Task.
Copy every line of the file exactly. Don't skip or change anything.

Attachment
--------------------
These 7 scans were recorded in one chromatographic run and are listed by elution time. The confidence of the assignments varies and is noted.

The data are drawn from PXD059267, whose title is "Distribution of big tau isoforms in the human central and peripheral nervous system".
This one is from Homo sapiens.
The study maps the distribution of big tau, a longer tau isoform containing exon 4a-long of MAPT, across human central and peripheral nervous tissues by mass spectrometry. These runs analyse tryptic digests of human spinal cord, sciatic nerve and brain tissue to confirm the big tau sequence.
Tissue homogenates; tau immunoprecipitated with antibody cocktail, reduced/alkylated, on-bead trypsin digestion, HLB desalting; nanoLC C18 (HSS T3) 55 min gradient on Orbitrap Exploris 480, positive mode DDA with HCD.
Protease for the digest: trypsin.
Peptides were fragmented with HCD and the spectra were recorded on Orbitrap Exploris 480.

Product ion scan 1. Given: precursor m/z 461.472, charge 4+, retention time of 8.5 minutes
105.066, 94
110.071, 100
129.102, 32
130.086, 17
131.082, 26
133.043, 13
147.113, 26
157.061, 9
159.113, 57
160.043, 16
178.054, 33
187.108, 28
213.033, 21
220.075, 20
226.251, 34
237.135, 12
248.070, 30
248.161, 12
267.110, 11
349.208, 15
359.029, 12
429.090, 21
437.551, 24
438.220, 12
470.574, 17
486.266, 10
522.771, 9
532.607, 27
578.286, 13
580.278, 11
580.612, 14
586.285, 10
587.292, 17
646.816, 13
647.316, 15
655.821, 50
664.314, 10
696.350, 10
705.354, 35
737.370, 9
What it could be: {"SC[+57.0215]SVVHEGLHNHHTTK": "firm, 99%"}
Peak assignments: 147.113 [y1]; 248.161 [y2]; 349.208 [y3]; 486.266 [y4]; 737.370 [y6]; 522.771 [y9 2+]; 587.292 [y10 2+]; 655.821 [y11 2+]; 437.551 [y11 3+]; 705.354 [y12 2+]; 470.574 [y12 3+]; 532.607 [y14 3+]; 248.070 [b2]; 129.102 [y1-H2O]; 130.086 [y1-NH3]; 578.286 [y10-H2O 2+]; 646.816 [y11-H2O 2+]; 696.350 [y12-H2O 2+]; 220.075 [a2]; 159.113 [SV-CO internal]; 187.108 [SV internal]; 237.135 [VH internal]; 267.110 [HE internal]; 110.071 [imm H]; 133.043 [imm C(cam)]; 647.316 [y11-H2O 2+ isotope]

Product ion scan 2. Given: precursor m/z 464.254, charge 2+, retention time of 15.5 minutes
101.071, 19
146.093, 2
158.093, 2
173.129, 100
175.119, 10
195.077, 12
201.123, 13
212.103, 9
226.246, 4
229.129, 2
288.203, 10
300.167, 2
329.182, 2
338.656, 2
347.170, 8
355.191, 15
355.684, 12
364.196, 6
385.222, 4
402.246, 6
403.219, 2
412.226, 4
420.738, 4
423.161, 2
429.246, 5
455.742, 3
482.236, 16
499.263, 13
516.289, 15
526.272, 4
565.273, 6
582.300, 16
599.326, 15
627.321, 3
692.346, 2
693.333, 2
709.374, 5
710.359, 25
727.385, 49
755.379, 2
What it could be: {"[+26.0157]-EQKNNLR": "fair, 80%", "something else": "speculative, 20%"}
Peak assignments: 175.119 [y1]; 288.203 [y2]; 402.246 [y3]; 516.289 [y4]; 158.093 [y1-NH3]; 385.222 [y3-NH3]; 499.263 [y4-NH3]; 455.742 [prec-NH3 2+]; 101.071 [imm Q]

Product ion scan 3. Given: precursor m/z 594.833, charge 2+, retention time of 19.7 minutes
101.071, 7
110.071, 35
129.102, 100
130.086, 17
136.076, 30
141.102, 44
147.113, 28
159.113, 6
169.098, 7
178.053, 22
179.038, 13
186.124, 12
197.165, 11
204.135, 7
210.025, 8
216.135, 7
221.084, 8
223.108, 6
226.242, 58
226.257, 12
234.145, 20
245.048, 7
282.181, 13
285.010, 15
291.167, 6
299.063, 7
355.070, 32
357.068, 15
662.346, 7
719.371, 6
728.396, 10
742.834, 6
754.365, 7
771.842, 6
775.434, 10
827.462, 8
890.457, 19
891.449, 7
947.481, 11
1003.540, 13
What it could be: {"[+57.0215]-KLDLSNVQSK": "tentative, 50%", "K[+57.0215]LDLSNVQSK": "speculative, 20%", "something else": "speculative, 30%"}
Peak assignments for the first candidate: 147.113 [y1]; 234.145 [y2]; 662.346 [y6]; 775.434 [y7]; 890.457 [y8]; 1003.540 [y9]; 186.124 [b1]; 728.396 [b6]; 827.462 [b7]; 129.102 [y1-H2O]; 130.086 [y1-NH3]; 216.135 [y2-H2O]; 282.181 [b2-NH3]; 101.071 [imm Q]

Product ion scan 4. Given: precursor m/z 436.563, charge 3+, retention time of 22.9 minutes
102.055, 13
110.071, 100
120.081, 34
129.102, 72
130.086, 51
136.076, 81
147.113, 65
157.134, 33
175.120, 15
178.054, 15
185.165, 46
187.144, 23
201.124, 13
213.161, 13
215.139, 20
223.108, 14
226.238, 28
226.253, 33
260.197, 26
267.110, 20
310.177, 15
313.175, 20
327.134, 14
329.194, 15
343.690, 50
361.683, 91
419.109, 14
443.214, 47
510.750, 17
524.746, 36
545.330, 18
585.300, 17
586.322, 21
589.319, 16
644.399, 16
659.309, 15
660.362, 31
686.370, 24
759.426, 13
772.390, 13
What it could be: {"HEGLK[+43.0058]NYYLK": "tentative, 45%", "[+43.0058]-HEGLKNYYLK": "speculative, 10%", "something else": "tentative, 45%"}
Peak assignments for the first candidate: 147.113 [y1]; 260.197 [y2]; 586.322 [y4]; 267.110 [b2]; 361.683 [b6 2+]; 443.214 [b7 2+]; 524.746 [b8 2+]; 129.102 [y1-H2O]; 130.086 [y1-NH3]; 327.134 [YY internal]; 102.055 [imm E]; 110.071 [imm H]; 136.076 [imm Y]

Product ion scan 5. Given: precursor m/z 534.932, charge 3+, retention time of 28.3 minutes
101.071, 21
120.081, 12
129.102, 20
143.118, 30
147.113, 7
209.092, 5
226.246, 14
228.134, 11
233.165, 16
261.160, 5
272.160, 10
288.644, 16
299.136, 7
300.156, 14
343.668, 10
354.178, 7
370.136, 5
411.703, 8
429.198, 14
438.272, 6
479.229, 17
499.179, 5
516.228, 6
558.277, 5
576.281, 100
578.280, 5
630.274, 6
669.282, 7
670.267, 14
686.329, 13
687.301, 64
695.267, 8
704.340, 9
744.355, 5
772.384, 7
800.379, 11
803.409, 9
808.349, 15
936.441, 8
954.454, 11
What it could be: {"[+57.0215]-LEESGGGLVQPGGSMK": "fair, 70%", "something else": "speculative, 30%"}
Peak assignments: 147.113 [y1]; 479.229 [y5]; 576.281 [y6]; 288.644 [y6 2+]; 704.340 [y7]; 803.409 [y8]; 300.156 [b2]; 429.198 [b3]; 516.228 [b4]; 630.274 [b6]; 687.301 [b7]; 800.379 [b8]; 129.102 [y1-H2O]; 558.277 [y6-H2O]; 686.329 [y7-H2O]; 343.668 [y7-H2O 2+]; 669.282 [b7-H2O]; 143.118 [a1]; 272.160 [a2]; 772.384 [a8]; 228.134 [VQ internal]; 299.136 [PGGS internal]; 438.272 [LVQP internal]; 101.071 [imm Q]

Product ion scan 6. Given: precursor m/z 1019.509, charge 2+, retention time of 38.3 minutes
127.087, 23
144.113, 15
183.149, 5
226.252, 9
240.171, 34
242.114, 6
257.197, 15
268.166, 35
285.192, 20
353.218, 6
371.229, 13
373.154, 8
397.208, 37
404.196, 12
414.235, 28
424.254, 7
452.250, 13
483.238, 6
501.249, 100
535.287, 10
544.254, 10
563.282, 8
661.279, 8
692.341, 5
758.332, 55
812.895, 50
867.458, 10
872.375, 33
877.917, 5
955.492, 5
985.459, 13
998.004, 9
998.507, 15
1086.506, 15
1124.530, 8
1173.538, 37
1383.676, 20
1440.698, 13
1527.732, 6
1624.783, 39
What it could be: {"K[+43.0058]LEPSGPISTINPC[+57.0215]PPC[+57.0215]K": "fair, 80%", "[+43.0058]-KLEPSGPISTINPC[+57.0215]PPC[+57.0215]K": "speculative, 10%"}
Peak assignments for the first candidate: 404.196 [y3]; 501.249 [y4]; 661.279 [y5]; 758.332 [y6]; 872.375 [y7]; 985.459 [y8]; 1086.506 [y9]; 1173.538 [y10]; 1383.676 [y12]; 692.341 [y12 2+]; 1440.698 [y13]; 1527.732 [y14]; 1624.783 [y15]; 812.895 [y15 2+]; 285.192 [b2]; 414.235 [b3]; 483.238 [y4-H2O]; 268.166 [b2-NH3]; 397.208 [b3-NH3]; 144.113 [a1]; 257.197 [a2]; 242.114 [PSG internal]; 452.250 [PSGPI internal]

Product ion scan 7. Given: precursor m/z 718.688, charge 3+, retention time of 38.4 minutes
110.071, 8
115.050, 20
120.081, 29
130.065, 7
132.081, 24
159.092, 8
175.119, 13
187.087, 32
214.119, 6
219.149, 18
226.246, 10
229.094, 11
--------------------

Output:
These 7 scans were recorded in one chromatographic run and are listed by elution time. The confidence of the assignments varies and is noted.

The data are drawn from PXD059267, whose title is "Distribution of big tau isoforms in the human central and peripheral nervous system".
This one is from Homo sapiens.
The study maps the distribution of big tau, a longer tau isoform containing exon 4a-long of MAPT, across human central and peripheral nervous tissues by mass spectrometry. These runs analyse tryptic digests of human spinal cord, sciatic nerve and brain tissue to confirm the big tau sequence.
Tissue homogenates; tau immunoprecipitated with antibody cocktail, reduced/alkylated, on-bead trypsin digestion, HLB desalting; nanoLC C18 (HSS T3) 55 min gradient on Orbitrap Exploris 480, positive mode DDA with HCD.
Protease for the digest: trypsin.
Peptides were fragmented with HCD and the spectra were recorded on Orbitrap Exploris 480.

Product ion scan 1. Given: precursor m/z 461.472, charge 4+, retention time of 8.5 minutes
105.066, 94
110.071, 100
129.102, 32
130.086, 17
131.082, 26
133.043, 13
147.113, 26
157.061, 9
159.113, 57
160.043, 16
178.054, 33
187.108, 28
213.033, 21
220.075, 20
226.251, 34
237.135, 12
248.070, 30
248.161, 12
267.110, 11
349.208, 15
359.029, 12
429.090, 21
437.551, 24
438.220, 12
470.574, 17
486.266, 10
522.771, 9
532.607, 27
578.286, 13
580.278, 11
580.612, 14
586.285, 10
587.292, 17
646.816, 13
647.316, 15
655.821, 50
664.314, 10
696.350, 10
705.354, 35
737.370, 9
What it could be: {"SC[+57.0215]SVVHEGLHNHHTTK": "firm, 99%"}
Peak assignments: 147.113 [y1]; 248.161 [y2]; 349.208 [y3]; 486.266 [y4]; 737.370 [y6]; 522.771 [y9 2+]; 587.292 [y10 2+]; 655.821 [y11 2+]; 437.551 [y11 3+]; 705.354 [y12 2+]; 470.574 [y12 3+]; 532.607 [y14 3+]; 248.070 [b2]; 129.102 [y1-H2O]; 130.086 [y1-NH3]; 578.286 [y10-H2O 2+]; 646.816 [y11-H2O 2+]; 696.350 [y12-H2O 2+]; 220.075 [a2]; 159.113 [SV-CO internal]; 187.108 [SV internal]; 237.135 [VH internal]; 267.110 [HE internal]; 110.071 [imm H]; 133.043 [imm C(cam)]; 647.316 [y11-H2O 2+ isotope]

Product ion scan 2. Given: precursor m/z 464.254, charge 2+, retention time of 15.5 minutes
101.071, 19
146.093, 2
158.093, 2
173.129, 100
175.119, 10
195.077, 12
201.123, 13
212.103, 9
226.246, 4
229.129, 2
288.203, 10
300.167, 2
329.182, 2
338.656, 2
347.170, 8
355.191, 15
355.684, 12
364.196, 6
385.222, 4
402.246, 6
403.219, 2
412.226, 4
420.738, 4
423.161, 2
429.246, 5
455.742, 3
482.236, 16
499.263, 13
516.289, 15
526.272, 4
565.273, 6
582.300, 16
599.326, 15
627.321, 3
692.346, 2
693.333, 2
709.374, 5
710.359, 25
727.385, 49
755.379, 2
What it could be: {"[+26.0157]-EQKNNLR": "fair, 80%", "something else": "speculative, 20%"}
Peak assignments: 175.119 [y1]; 288.203 [y2]; 402.246 [y3]; 516.289 [y4]; 158.093 [y1-NH3]; 385.222 [y3-NH3]; 499.263 [y4-NH3]; 455.742 [prec-NH3 2+]; 101.071 [imm Q]

Product ion scan 3. Given: precursor m/z 594.833, charge 2+, retention time of 19.7 minutes
101.071, 7
110.071, 35
129.102, 100
130.086, 17
136.076, 30
141.102, 44
147.113, 28
159.113, 6
169.098, 7
178.053, 22
179.038, 13
186.124, 12
197.165, 11
204.135, 7
210.025, 8
216.135, 7
221.084, 8
223.108, 6
226.242, 58
226.257, 12
234.145, 20
245.048, 7
282.181, 13
285.010, 15
291.167, 6
299.063, 7
355.070, 32
357.068, 15
662.346, 7
719.371, 6
728.396, 10
742.834, 6
754.365, 7
771.842, 6
775.434, 10
827.462, 8
890.457, 19
891.449, 7
947.481, 11
1003.540, 13
What it could be: {"[+57.0215]-KLDLSNVQSK": "tentative, 50%", "K[+57.0215]LDLSNVQSK": "speculative, 20%", "something else": "speculative, 30%"}
Peak assignments for the first candidate: 147.113 [y1]; 234.145 [y2]; 662.346 [y6]; 775.434 [y7]; 890.457 [y8]; 1003.540 [y9]; 186.124 [b1]; 728.396 [b6]; 827.462 [b7]; 129.102 [y1-H2O]; 130.086 [y1-NH3]; 216.135 [y2-H2O]; 282.181 [b2-NH3]; 101.071 [imm Q]

Product ion scan 4. Given: precursor m/z 436.563, charge 3+, retention time of 22.9 minutes
102.055, 13
110.071, 100
120.081, 34
129.102, 72
130.086, 51
136.076, 81
147.113, 65
157.134, 33
175.120, 15
178.054, 15
185.165, 46
187.144, 23
201.124, 13
213.161, 13
215.139, 20
223.108, 14
226.238, 28
226.253, 33
260.197, 26
267.110, 20
310.177, 15
313.175, 20
327.134, 14
329.194, 15
343.690, 50
361.683, 91
419.109, 14
443.214, 47
510.750, 17
524.746, 36
545.330, 18
585.300, 17
586.322, 21
589.319, 16
644.399, 16
659.309, 15
660.362, 31
686.370, 24
759.426, 13
772.390, 13
What it could be: {"HEGLK[+43.0058]NYYLK": "tentative, 45%", "[+43.0058]-HEGLKNYYLK": "speculative, 10%", "something else": "tentative, 45%"}
Peak assignments for the first candidate: 147.113 [y1]; 260.197 [y2]; 586.322 [y4]; 267.110 [b2]; 361.683 [b6 2+]; 443.214 [b7 2+]; 524.746 [b8 2+]; 129.102 [y1-H2O]; 130.086 [y1-NH3]; 327.134 [YY internal]; 102.055 [imm E]; 110.071 [imm H]; 136.076 [imm Y]

Product ion scan 5. Given: precursor m/z 534.932, charge 3+, retention time of 28.3 minutes
101.071, 21
120.081, 12
129.102, 20
143.118, 30
147.113, 7
209.092, 5
226.246, 14
228.134, 11
233.165, 16
261.160, 5
272.160, 10
288.644, 16
299.136, 7
300.156, 14
343.668, 10
354.178, 7
370.136, 5
411.703, 8
429.198, 14
438.272, 6
479.229, 17
499.179, 5
516.228, 6
558.277, 5
576.281, 100
578.280, 5
630.274, 6
669.282, 7
670.267, 14
686.329, 13
687.301, 64
695.267, 8
704.340, 9
744.355, 5
772.384, 7
800.379, 11
803.409, 9
808.349, 15
936.441, 8
954.454, 11
What it could be: {"[+57.0215]-LEESGGGLVQPGGSMK": "fair, 70%", "something else": "speculative, 30%"}
Peak assignments: 147.113 [y1]; 479.229 [y5]; 576.281 [y6]; 288.644 [y6 2+]; 704.340 [y7]; 803.409 [y8]; 300.156 [b2]; 429.198 [b3]; 516.228 [b4]; 630.274 [b6]; 687.301 [b7]; 800.379 [b8]; 129.102 [y1-H2O]; 558.277 [y6-H2O]; 686.329 [y7-H2O]; 343.668 [y7-H2O 2+]; 669.282 [b7-H2O]; 143.118 [a1]; 272.160 [a2]; 772.384 [a8]; 228.134 [VQ internal]; 299.136 [PGGS internal]; 438.272 [LVQP internal]; 101.071 [imm Q]

Product ion scan 6. Given: precursor m/z 1019.509, charge 2+, retention time of 38.3 minutes
127.087, 23
144.113, 15
183.149, 5
226.252, 9
240.171, 34
242.114, 6
257.197, 15
268.166, 35
285.192, 20
353.218, 6
371.229, 13
373.154, 8
397.208, 37
404.196, 12
414.235, 28
424.254, 7
452.250, 13
483.238, 6
501.249, 100
535.287, 10
544.254, 10
563.282, 8
661.279, 8
692.341, 5
758.332, 55
812.895, 50
867.458, 10
872.375, 33
877.917, 5
955.492, 5
985.459, 13
998.004, 9
998.507, 15
1086.506, 15
1124.530, 8
1173.538, 37
1383.676, 20
1440.698, 13
1527.732, 6
1624.783, 39
What it could be: {"K[+43.0058]LEPSGPISTINPC[+57.0215]PPC[+57.0215]K": "fair, 80%", "[+43.0058]-KLEPSGPISTINPC[+57.0215]PPC[+57.0215]K": "speculative, 10%"}
Peak assignments for the first candidate: 404.196 [y3]; 501.249 [y4]; 661.279 [y5]; 758.332 [y6]; 872.375 [y7]; 985.459 [y8]; 1086.506 [y9]; 1173.538 [y10]; 1383.676 [y12]; 692.341 [y12 2+]; 1440.698 [y13]; 1527.732 [y14]; 1624.783 [y15]; 812.895 [y15 2+]; 285.192 [b2]; 414.235 [b3]; 483.238 [y4-H2O]; 268.166 [b2-NH3]; 397.208 [b3-NH3]; 144.113 [a1]; 257.197 [a2]; 242.114 [PSG internal]; 452.250 [PSGPI internal]

Product ion scan 7. Given: precursor m/z 718.688, charge 3+, retention time of 38.4 minutes
110.071, 8
115.050, 20
120.081, 29
130.065, 7
132.081, 24
159.092, 8
175.119, 13
187.087, 32
214.119, 6
219.149, 18
226.246, 10
229.094, 11